On jazz, singing, and ear training.greenspun.com : LUSENET : To Hear Ourselves As Others Hear Us : One Thread
I am starting to explore work with the tape recorder. I'm mostly playing jazz saxophone right now (though I also play classical piano), so there are interesting issues about not having a score to work from. However, the biggest issue right now is a different one. I'm pretty sure that the most important thing for me to be doing is working on my aural skills. My finger dexterity far outstrips my aural acuity. As an improviser, I need to internalize the harmonic and melodic elements that my fingers have been trained to produce -- but it's not clear what is an efficient way to work on this. (I guess you'd agree that classical musicians need to do the same thing -- it's just not as obvious, when you're playing from a score.) The book mentions the idea of singing as a fundamental part of learning a piece -- and this is surely right. But in a sense this assumes the aural training is in place to do so. In short, I'm wondering if you could clarify how you view the recording work in relation to other kinds of ear training? Thanks!
-- Phil Mitchell (firstname.lastname@example.org), February 22, 1999
Very interesting post & interesting question. Of course you are right that training the ear is primary.
I see recording as an enhancement to other kinds of ear training. It's also a way of making sure that you really have the other kinds solidly learned, because it can give you objective feedback. It certainly does not substitute for all the traditional skills -- if you were a pianist, you'd want to be doing 'keyboard harmony,' and I suggest that you do the sax equivalent.
For more on this, read my article "Keys To Success"; it's about music training generally, not just piano lessons. The full text is at http://www.cco.caltech.edu/~boyk/keys.htm , and that page also has a link back to a list of my publications.
-- James Boyk (email@example.com), February 23, 1999.
James, your article is great -- though not as specific as I'd like. (I just wish I'd come across it about 20 years ago! When I was in college, at an Ivy League school with a very respected music department, I had the chance to play for a distinguised piano professor. I knew that I really needed help, and asked him what I could do to turn myself into a musician. He was nonplussed by the question.)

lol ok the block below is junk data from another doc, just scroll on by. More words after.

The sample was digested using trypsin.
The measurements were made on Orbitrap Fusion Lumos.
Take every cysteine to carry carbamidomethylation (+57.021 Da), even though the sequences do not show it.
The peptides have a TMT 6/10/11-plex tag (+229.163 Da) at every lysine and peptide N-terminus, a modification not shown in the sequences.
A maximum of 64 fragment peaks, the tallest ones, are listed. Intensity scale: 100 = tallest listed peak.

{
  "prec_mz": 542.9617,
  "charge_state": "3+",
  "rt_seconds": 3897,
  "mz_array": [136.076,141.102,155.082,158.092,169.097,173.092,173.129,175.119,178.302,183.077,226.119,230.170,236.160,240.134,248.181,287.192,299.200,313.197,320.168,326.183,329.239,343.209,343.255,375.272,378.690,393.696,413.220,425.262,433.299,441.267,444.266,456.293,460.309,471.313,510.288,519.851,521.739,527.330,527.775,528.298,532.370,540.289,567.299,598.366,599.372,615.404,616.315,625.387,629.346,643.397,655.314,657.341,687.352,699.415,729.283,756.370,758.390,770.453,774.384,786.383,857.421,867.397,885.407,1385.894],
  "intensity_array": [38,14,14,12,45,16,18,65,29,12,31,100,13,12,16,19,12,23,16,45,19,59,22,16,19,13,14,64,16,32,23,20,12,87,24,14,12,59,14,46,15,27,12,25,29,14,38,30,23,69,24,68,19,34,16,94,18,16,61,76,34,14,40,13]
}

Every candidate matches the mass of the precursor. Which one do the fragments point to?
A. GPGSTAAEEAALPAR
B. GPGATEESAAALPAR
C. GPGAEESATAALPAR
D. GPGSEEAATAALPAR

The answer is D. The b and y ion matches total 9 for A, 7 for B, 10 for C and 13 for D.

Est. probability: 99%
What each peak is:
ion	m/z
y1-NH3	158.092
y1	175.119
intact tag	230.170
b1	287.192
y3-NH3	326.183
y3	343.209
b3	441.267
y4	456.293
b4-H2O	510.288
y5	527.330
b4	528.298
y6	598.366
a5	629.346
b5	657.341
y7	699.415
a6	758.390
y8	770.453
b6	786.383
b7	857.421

In the article, you state that basic musicianship is a skill set that anyone can acquire. I think this is actually a controversial statement, and I wonder if it is a working theory/idealistic belief, or something that you feel is well-supported by solid evidence? (I'm not saying I disagree; just that I'd like to know what evidence you have...)
(BTW, please feel free to let me know if my posts are straying too far from the purpose of this bulletin board.)
-- Phil Mitchell (firstname.lastname@example.org), February 24, 1999.
Glad you like article. There's nothing controversial or doubtful about the 'collection of skills' idea. This is simply what anyone learns in traditional music schools. Sight-singing, melodic dictation, harmonic dictation, keyboard harmony, etc. etc. -- all of these are just skills that anyone can learn. Go to any fine music school and you'll find everyone sloggin through them.
Of course some people are better at them than others; but anyone can learn to do them competently. In this country such schools are perhaps thinner on the ground than elsewhere, but certainly we have plenty: Longy School, where I studied piano, used to have a two-year sight-singing course where the final exam was something lickety-split fast, two pages long, changing clef every bar! Juilliard, of course, Eastman, Curtis I'm sure, Indiana used to have a killer ear-training course for music majors; probably they still do. And so on. No, not every random place has them; but yes, they are Just Skills, not magic.
-- James Boyk (email@example.com), February 25, 1999.
I'm not sure that what happens in professional music schools constitutes strong evidence for the idea that _anyone_ can master the elements of music competency. The student body is already a highly selected sample. Furthermore, I have a fair amount of anecdotal evidence suggesting that even at conservatories, not everyone "gets it". (I'm inclined to attribute that to bad teaching or personal blocks, rather than simple "lack of ability" -- but as a researcher I have to keep an open mind.)
Also, in your article you state that work with a tape recorder towards objectivity is the "meeting ground of music training and psychoanalysis". Do you mean that literally -- in the sense that the process is transformative on a psychodynamic level? This is another topic I'm profoundly interested in, and I'd love to hear more if you have more thoughts on that.